Antihyperlipidemic - HMG CoA Reductase Inhibitors (statins)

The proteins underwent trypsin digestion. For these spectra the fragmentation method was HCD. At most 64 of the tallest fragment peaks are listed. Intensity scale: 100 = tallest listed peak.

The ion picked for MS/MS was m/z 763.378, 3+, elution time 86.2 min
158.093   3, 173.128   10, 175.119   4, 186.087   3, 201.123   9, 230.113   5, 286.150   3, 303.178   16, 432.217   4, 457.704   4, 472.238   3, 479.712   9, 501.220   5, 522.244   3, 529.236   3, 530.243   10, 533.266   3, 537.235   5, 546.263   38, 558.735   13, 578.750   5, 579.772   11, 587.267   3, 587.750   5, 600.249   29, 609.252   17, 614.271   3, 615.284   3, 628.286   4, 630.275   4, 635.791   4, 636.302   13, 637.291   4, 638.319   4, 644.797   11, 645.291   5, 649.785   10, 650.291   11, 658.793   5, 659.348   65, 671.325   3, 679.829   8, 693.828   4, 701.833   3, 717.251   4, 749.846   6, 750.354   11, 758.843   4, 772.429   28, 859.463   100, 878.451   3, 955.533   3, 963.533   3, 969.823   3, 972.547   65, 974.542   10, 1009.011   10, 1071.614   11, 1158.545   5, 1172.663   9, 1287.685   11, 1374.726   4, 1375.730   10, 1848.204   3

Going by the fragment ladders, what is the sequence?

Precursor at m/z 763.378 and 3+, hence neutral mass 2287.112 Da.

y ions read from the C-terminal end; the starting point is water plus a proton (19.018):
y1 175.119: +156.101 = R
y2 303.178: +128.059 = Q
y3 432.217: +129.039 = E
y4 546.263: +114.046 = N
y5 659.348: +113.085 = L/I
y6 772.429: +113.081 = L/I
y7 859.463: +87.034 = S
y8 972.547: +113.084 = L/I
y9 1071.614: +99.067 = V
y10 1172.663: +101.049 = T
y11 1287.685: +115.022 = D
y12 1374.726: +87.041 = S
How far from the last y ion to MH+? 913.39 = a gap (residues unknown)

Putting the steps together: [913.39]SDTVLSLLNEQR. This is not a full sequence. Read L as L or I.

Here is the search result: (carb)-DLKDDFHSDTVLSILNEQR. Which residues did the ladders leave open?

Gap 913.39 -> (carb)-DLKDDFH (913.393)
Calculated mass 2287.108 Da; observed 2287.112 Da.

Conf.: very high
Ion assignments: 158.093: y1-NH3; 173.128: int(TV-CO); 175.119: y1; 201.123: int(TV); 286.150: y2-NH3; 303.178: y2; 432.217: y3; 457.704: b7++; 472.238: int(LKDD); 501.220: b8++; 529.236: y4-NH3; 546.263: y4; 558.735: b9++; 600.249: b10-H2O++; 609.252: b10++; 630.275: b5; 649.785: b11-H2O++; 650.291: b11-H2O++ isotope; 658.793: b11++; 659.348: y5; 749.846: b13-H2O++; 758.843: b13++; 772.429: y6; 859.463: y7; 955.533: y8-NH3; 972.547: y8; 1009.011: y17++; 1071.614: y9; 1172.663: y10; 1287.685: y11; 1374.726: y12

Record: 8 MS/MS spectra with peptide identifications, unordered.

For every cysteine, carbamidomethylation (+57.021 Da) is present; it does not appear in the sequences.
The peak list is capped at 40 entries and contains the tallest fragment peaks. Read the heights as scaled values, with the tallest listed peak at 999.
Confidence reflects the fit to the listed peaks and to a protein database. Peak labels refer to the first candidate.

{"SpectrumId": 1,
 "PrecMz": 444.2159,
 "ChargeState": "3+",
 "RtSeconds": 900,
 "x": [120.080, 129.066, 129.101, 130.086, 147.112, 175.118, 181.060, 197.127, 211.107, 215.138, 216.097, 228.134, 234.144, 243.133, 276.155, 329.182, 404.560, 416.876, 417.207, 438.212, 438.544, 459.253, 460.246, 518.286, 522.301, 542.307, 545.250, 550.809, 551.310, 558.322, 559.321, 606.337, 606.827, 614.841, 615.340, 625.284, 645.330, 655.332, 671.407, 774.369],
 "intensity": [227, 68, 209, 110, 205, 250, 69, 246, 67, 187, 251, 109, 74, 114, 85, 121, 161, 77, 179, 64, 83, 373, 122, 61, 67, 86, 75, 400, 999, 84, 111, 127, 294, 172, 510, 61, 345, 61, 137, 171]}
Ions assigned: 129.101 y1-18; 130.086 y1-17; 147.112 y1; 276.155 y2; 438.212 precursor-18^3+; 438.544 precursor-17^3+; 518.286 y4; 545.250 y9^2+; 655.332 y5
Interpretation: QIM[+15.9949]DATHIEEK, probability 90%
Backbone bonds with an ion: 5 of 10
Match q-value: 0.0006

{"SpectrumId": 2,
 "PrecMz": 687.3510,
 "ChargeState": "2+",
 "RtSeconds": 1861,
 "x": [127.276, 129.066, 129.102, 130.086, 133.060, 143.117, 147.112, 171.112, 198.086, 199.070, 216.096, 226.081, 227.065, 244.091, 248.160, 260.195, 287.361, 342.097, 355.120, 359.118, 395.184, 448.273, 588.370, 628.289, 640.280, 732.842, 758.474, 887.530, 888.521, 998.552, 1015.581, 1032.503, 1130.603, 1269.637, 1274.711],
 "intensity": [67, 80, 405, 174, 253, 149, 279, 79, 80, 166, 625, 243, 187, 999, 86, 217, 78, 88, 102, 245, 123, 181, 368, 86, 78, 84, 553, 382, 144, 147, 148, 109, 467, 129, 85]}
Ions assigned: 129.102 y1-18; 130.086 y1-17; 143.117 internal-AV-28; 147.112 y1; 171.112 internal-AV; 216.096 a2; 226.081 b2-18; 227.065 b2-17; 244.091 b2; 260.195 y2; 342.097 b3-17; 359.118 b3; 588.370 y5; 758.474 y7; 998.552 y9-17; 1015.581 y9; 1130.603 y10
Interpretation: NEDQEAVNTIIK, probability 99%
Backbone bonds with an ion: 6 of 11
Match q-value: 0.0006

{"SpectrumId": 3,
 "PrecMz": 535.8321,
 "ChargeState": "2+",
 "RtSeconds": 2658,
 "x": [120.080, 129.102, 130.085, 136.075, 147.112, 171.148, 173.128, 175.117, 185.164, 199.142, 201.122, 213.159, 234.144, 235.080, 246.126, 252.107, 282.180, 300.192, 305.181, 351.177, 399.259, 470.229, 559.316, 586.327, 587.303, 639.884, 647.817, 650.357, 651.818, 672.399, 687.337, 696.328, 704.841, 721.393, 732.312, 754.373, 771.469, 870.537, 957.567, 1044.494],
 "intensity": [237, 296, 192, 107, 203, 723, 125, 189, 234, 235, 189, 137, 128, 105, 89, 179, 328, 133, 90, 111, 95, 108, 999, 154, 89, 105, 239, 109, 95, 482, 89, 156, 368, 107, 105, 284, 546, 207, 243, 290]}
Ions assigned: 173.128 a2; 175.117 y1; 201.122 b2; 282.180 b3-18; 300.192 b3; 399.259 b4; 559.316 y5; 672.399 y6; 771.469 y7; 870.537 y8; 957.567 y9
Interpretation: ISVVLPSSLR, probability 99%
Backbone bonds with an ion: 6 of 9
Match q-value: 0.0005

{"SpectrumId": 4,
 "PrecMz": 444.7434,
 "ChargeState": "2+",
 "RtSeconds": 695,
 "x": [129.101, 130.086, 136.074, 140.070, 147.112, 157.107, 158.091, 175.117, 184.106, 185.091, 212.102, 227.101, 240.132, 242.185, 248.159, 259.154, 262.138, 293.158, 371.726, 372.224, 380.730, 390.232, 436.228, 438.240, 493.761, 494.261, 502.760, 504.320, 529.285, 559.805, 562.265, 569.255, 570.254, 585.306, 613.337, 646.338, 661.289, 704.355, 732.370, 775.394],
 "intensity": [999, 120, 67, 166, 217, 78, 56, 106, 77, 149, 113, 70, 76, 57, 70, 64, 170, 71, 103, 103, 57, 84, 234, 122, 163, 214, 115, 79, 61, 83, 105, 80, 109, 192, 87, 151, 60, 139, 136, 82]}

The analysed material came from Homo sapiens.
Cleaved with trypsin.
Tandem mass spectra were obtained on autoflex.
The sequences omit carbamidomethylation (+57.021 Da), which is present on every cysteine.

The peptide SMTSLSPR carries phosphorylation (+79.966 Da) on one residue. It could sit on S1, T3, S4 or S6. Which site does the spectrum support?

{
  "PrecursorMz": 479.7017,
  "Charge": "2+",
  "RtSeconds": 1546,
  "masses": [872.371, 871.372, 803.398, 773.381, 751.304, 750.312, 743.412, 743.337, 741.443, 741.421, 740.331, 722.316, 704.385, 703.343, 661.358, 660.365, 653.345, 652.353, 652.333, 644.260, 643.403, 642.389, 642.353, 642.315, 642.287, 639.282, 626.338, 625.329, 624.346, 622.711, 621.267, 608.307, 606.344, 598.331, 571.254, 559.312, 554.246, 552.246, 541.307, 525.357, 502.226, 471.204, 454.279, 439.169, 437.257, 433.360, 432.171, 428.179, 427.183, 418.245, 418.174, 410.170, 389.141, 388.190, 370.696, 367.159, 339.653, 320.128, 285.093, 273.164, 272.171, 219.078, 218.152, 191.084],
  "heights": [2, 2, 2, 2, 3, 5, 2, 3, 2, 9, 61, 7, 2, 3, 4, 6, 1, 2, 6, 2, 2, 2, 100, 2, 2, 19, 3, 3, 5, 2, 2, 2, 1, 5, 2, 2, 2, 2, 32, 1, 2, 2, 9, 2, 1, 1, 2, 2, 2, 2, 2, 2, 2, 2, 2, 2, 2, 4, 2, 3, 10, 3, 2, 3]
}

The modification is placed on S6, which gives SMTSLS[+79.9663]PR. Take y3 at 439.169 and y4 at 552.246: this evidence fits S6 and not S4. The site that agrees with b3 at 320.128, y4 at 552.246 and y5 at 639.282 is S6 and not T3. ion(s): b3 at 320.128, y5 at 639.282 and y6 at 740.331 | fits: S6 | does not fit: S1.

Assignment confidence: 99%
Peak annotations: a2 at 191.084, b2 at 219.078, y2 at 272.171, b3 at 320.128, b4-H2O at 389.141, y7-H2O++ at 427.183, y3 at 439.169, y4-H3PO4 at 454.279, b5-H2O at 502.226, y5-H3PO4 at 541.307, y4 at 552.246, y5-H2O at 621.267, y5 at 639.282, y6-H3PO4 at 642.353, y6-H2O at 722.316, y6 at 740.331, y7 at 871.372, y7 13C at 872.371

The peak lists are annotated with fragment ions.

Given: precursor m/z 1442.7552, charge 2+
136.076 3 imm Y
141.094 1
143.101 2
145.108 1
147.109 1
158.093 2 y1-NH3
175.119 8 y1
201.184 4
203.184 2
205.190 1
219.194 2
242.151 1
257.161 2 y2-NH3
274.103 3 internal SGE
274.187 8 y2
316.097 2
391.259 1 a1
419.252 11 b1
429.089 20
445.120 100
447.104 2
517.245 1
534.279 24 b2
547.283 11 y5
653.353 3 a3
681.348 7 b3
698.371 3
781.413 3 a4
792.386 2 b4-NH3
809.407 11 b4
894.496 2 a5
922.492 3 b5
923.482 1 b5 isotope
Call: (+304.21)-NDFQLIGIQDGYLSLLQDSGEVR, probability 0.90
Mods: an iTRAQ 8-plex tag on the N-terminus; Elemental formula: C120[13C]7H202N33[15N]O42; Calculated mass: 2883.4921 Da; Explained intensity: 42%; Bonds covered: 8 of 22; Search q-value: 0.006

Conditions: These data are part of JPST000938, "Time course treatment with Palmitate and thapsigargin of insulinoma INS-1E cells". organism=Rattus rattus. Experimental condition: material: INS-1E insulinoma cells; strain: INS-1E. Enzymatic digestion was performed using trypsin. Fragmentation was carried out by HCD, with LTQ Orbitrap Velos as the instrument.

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4.3 Pregnancy Atherosclerosis is a chronic process and discontinuation of lipid-lowering drugs during pregnancy should have little impact on the outcome of long-term therapy of primary hypercholesterolemia. Cholesterol and other products of cholesterol biosynthesis are essential components for fetal development (including synthesis of steroids and cell membranes). Since statins decrease cholesterol synthesis and possibly the synthesis of other biologically active substances derived from cholesterol, they are contraindicated during pregnancy and in nursing mothers. PRAVASTATIN SHOULD BE ADMINISTERED TO WOMEN OF CHILDBEARING AGE ONLY WHEN SUCH PATIENTS ARE HIGHLY UNLIKELY TO CONCEIVE AND HAVE BEEN INFORMED OF THE POTENTIAL HAZARDS. If the patient becomes pregnant while taking this class of drug, therapy should be discontinued immediately and the patient apprised of the potential hazard to the fetus [see Use in Specific Populations (8.1) ]. and 8.1 Pregnancy Teratogenic Effects Pregnancy Category X [See Contraindications (4.3) .] Safety in pregnant women has not been established. Available data in women inadvertently taking pravastatin while pregnant do not suggest any adverse clinical events. However, there are no adequate and well-controlled studies in pregnant women. Therefore, it is not known whether pravastatin can cause fetal harm when administered to a pregnant woman or can affect reproductive capacity. Pravastatin should be used during pregnancy only if the potential benefit outweighs the potential risk to the fetus and patients have been informed of the potential hazards. Rare reports of congenital anomalies have been received following intrauterine exposure to other statins. In a review2 of approximately 100 prospectively followed pregnancies in women exposed to simvastatin or lovastatin, the incidences of congenital anomalies, spontaneous abortions, and fetal deaths/stillbirths did not exceed what would be expected in the general population. The number of cases is adequate to exclude a ≥3- to 4-fold increase in congenital anomalies over the background incidence. In 89% of the prospectively followed pregnancies, drug treatment was initiated prior to pregnancy and was discontinued at some point in the first trimester when pregnancy was identified. As safety in pregnant women has not been established and there is no apparent benefit to therapy with pravastatin sodium during pregnancy [see Contraindications (4.3) ], treatment should be immediately discontinued as soon as pregnancy is recognized. Pravastatin sodium should be administered to women of childbearing potential only when such patients are highly unlikely to conceive and have been informed of the potential hazards. Pravastatin was neither embryolethal nor teratogenic in rats at doses up to 1000 mg/kg daily or in rabbits at doses of up to 50 mg/kg daily. These doses resulted in 10 times (rabbit) or 120 times (rat) the human exposure at 80 mg/day maximum recommended human dose (MRHD) based on surface area (mg/m2). In pregnant rats given oral gavage doses of 4, 20, 100, 500, and 1000 mg/kg/day from gestation days 7 through 17 (organogenesis) increased mortality of offspring and skeletal anomalies were observed at 100 mg/kg/day systemic exposure, 10 times the human exposure at 80 mg/day MRHD based on body surface area (mg/m2 ). In pregnant rats given oral gavage doses of 10, 100, and 1000 mg/kg/day from gestation day 17 through lactation day 21 (weaning) increased mortality of offspring and developmental delays were observed at 100 mg/kg/day systemic exposure, 12 times the human exposure at 80 mg/day MRHD based on body surface area (mg/m2 ).